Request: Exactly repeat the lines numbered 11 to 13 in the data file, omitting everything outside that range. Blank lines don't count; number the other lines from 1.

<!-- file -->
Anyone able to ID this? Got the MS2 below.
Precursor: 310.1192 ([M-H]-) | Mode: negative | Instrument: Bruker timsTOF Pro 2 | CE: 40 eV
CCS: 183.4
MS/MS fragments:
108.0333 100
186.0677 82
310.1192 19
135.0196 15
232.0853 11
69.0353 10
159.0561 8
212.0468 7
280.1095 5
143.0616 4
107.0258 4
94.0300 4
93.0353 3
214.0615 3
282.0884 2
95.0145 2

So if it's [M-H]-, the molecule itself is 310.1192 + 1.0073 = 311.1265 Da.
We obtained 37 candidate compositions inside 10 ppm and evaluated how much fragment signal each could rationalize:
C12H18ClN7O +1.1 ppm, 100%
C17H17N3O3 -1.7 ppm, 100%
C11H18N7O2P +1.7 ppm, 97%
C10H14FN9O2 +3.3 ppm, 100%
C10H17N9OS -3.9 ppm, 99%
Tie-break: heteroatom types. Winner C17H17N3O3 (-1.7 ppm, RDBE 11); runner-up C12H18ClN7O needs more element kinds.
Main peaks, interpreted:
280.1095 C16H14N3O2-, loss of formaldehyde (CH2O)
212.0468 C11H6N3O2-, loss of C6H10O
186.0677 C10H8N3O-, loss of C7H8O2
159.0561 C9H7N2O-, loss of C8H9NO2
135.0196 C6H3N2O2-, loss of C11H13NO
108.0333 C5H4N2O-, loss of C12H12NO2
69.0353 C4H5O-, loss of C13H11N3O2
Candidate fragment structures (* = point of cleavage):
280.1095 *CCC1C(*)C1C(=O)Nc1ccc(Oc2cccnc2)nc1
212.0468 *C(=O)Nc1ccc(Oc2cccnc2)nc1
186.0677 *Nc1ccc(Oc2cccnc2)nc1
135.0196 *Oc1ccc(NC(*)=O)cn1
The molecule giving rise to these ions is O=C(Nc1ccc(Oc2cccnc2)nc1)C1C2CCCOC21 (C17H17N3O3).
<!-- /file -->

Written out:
159.0561 8
212.0468 7
280.1095 5